Winslow Provident Society (1844-c.1904)
by Ed Grimsdale
Winslow Provident Society was formed in 1844 for the mutual benefit of its members – mainly the rural working class. It survived having a thief, George Tredaway, as its Clerk and Secretary in the late 1850s. That National Schoolmaster’s terrible tale of forgery and embezzlement is told elsewhere. Friendly societies depended on small payments from their members that insured them, in turn, against loss of earnings due to illness. Annual surpluses would be spent by giving members a "Festival" or "Feast" day, full of marching (to "show the flag"), entertainment, and good food – a day when they could escape the miseries of "making do" and surviving.
Here’s an account from the Bucks Herald of 7 June 1873, of one such occasion:
On Friday, May 30, the members of the Winslow Provident Society held their annual festival, when about 60 of them sat down to an excellent dinner provided by the committee in the Boys’ School. The services of the Waddesdon band had been secured for the occasion. The financial position of the society is good, although the two past years have been exceedingly heavy ones for sickness.
Two years later, the chairman, Mr. H. Monk, of Tuckey Farm told 50 members that although £67 had been spent on sick relief, almost £18 to the surgeon and £17 10s had been contributed towards funerals, the society still had £350 in the Buckingham Savings Bank.
73 sat down for lunch in 1879 after two hours spent parading around Winslow, led again by the Waddesdon band. Dr Newham told of 16 members who had needed sick relief (>18%) and over £20 had been spent on medical aid. After such annual reports, the band gave a recital before all returned to march the streets until it was time to sit down to a shared supper.
Four years later, the Bucks Herald reported that "there was the usual number of stalls, booths &c in the Market-square". The Society’s Secretary James Spooner, who received £3 a year, recorded that contributions from its 74 members towards sick relief had totalled £55 16s towards a total income of about £65 which had afforded sick relief to 15 members and £19 10s of medical support.
By 1891, investments in Buckingham Savings Bank had dropped to £186 10s 10d, contributions had shrunk to £42 12s 6d but outgoings had remained at £56. Despite these clouds on the horizon, a bright day shone on members as they went about their Festival brightened by the return of the Waddesdon band after a few years of absence.
The following year, the Secretary, James Spooner, caused quite a stir in Winslow by standing as a Labour candidate for the elections to Bucks County Council, appealing to agricultural workers "to support of their class". Local Liberals were indignant, claiming that he was splitting the progressive vote and a deputation of them called on him to "withdraw". Mr Spooner intimated that "he was going quietly on", which he did, coming a bad third to Colonel Hubbard.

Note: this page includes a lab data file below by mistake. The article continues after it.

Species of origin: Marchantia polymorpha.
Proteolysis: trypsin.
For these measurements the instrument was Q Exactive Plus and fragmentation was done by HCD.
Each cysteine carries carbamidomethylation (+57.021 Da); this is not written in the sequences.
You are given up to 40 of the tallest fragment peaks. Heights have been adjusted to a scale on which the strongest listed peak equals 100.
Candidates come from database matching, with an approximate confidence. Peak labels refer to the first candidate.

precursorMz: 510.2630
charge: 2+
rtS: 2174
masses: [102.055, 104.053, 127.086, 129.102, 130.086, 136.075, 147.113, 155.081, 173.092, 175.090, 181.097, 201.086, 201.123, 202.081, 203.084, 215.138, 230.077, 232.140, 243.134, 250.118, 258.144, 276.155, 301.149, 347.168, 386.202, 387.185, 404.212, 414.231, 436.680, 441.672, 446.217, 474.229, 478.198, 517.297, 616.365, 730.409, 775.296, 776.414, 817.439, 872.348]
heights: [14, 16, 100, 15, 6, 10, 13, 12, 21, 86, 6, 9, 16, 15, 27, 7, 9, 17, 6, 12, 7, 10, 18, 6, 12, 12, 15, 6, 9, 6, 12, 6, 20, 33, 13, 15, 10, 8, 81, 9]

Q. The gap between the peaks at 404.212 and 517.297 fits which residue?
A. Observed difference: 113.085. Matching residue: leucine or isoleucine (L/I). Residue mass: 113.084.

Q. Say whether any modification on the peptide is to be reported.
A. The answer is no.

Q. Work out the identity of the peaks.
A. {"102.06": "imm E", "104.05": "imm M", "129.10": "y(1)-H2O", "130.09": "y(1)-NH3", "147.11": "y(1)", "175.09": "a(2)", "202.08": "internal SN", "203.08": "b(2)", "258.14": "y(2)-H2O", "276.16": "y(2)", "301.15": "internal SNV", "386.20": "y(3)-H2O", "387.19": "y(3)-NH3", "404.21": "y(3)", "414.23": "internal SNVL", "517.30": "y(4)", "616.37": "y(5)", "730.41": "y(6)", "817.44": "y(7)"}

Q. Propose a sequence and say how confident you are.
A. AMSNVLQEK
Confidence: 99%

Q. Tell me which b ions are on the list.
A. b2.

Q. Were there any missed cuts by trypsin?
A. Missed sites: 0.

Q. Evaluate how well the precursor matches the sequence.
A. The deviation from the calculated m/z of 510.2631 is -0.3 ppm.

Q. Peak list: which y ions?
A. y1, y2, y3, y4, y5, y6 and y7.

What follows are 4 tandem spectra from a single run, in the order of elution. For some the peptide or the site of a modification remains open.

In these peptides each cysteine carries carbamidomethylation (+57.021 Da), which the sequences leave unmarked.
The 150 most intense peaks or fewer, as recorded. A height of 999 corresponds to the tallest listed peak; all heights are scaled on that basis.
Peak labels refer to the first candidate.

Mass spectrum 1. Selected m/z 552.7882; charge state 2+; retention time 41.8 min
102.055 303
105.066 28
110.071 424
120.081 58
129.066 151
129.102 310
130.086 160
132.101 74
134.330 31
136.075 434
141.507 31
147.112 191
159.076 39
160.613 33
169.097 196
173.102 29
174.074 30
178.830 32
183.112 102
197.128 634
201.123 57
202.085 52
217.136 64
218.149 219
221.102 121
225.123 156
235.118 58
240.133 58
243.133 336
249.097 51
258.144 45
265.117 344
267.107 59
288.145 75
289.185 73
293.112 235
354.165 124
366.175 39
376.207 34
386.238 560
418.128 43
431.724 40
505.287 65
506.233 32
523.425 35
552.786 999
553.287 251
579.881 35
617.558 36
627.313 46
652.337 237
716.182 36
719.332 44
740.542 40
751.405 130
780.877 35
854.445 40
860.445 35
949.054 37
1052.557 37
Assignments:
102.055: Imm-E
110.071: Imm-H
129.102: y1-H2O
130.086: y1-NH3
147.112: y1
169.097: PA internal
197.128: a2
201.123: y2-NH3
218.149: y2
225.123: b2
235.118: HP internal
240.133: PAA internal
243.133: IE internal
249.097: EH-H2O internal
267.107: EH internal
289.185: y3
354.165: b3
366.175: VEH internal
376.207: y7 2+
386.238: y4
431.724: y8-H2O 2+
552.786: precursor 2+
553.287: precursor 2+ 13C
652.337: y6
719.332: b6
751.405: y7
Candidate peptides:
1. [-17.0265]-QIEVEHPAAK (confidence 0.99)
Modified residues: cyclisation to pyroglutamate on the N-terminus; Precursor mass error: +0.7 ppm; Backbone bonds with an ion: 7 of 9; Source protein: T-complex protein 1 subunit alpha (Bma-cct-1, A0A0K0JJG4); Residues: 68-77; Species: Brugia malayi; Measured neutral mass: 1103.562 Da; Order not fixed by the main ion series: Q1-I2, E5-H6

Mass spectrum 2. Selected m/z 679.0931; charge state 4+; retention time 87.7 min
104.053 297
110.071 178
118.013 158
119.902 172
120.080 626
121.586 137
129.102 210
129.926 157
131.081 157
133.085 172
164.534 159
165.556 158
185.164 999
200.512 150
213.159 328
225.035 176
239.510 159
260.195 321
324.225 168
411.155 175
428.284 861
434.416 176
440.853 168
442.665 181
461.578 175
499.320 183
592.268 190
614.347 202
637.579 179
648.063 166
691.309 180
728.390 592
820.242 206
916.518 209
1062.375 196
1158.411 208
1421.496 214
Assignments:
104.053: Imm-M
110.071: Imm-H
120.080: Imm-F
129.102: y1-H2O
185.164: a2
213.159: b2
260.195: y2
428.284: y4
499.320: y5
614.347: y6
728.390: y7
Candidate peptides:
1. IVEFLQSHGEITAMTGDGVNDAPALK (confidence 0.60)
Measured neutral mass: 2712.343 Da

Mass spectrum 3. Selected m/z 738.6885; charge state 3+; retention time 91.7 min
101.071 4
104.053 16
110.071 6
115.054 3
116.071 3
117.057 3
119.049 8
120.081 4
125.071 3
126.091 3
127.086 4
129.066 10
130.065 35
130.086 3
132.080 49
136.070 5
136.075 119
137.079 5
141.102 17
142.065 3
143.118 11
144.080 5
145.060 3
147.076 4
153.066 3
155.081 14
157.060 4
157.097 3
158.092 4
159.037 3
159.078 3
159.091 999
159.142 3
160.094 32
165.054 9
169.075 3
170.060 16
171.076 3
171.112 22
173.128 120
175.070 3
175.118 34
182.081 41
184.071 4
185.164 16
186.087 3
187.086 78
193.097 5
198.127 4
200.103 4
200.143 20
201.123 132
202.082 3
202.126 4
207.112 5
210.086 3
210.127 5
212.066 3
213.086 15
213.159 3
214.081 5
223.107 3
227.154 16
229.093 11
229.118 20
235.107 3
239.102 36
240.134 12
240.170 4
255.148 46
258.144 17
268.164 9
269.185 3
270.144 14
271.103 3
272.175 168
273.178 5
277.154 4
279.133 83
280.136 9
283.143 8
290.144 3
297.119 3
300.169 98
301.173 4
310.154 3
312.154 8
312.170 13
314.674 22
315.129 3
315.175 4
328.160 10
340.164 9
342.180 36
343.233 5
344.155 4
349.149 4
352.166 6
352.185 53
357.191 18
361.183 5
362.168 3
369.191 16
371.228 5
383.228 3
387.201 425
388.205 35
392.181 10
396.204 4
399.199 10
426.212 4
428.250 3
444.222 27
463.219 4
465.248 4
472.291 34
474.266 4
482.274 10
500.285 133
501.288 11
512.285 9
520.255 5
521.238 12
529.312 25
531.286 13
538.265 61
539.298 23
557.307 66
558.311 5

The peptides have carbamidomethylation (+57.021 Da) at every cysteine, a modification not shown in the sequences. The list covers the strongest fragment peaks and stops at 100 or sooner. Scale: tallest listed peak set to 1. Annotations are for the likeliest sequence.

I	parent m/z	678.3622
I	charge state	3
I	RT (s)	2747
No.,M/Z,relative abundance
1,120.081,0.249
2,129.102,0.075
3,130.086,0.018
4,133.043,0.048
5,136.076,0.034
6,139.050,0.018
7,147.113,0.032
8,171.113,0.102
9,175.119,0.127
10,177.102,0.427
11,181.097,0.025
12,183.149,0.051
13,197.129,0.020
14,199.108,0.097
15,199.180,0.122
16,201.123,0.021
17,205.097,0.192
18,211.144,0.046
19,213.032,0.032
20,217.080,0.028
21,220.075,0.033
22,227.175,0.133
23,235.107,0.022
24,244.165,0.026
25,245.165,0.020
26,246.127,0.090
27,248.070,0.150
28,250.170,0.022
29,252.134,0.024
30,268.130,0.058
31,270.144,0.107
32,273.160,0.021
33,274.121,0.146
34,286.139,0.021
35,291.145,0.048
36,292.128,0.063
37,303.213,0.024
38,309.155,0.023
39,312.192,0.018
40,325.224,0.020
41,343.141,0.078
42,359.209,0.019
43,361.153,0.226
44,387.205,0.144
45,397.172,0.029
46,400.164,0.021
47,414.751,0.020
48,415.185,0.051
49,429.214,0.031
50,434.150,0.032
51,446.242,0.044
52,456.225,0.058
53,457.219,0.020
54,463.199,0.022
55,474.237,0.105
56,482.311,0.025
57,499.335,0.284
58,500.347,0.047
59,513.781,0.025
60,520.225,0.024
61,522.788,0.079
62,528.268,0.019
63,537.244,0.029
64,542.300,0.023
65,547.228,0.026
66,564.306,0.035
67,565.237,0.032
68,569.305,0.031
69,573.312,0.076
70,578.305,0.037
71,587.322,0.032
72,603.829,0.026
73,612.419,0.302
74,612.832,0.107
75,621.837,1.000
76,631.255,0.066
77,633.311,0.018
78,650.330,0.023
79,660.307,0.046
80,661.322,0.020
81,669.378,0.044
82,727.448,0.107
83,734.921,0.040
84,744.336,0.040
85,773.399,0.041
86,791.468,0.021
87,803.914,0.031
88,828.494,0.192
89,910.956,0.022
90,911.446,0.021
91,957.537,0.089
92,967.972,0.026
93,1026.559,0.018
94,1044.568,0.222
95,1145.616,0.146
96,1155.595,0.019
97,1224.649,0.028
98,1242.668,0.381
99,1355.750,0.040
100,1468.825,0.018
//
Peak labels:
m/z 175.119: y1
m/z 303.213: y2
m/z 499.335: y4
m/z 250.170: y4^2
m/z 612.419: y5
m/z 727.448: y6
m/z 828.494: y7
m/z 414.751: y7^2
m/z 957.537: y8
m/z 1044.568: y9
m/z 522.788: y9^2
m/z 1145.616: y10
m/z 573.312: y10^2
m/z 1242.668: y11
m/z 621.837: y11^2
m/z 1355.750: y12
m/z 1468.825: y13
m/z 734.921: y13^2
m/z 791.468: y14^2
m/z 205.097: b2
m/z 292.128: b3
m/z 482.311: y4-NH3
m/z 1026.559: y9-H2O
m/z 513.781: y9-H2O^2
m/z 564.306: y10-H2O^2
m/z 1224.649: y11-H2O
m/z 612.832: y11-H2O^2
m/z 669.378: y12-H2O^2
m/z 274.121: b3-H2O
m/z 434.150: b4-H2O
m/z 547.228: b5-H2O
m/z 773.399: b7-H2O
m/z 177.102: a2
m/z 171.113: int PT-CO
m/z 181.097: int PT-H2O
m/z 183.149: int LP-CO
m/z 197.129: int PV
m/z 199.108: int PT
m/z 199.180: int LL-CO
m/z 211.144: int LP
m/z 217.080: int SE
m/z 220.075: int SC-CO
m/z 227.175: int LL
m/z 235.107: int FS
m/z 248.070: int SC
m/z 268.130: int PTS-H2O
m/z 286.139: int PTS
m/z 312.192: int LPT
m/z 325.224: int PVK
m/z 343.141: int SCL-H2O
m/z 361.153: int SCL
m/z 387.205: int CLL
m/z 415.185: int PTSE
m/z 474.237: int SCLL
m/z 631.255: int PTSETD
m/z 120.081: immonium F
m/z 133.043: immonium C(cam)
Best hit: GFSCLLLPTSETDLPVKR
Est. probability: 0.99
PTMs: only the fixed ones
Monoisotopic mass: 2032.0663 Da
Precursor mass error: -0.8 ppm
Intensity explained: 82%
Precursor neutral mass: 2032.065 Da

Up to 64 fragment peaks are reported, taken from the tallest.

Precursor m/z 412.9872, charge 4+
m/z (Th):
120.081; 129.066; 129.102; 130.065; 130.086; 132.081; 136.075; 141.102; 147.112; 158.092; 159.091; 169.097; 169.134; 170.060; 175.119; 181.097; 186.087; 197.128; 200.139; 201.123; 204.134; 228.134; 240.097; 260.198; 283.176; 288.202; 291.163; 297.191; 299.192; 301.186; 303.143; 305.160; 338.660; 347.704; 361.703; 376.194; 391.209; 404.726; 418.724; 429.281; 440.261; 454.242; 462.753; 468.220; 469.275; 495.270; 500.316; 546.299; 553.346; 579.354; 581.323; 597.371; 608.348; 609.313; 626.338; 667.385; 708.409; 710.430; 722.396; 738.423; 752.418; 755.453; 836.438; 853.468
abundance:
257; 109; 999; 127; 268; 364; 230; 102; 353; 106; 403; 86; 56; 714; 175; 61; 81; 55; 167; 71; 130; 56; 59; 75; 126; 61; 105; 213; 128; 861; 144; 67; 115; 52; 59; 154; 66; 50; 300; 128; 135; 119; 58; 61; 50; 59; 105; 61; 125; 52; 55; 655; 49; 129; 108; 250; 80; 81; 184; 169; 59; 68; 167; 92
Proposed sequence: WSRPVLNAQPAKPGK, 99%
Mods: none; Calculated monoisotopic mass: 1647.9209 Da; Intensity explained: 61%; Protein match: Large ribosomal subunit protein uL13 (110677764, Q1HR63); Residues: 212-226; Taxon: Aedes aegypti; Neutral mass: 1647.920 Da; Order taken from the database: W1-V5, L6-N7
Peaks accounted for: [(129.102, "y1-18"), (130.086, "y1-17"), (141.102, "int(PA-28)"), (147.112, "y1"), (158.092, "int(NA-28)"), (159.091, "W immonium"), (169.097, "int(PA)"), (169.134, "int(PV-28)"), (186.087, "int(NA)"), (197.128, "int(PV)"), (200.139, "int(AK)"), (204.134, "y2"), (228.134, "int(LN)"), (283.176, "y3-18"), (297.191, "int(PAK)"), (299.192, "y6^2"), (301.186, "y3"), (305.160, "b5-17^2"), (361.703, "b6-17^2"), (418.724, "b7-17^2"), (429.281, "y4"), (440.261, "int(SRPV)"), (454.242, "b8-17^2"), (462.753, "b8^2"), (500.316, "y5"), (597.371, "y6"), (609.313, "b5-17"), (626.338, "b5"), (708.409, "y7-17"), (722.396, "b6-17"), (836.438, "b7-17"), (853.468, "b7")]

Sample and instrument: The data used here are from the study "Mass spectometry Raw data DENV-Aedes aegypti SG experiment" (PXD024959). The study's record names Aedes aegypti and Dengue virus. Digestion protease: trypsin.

Mr A.J. Clear replaced Mr Spooner as Secretary and he proceeded to tidy the Society’s accounts. The Society suffered during the last decade of the 19th century from the attrition of membership to newer, "national" bodies, such as the "Odd Fellows", and because it drew its members solely from agricultural workers, a sector in decline. Having been established for a so long, the Provident Society’s membership was ageing, becoming both more "at risk" and no longer able to sustain contributions as they were no longer in full-time work. Winslow’s Provident Society argued the case for a national retirement age and pension.
The Bucks Herald illustrated the difficulties the Society faced in the 20th century when it recorded,on 6 June, 1903, in its column LOCAL AND DISTRICT ECHOES:
I regret to note the death, at Oxford, of an old inhabitant of Winslow in the person of James Colton. Deceased had been paying a visit to his son, and was run over in Oxford High Street by a vehicle [a horse and cart] , breaking his thigh from the effects of which he never recovered. He was 86 years of age and the oldest member of the Winslow Provident Society, having joined at the age of 26 – a record which probably few can equal.
The Northampton Mercury for 17 June, 1904 made dismal reading:
PROVIDENT SOCIETY: At a general meeting of the Provident Society on Tuesday evening, the question of dissolving the society was discussed, but owing to there not being sufficient members present, the matter was adjourned.
The Winslow Provident Society had once been the strongest in North Bucks. Age, weariness and yet another "loss on the year’s work" had brought it to its knees. It had distributed over £2,400 of relief to sick members over its 60 years of activity.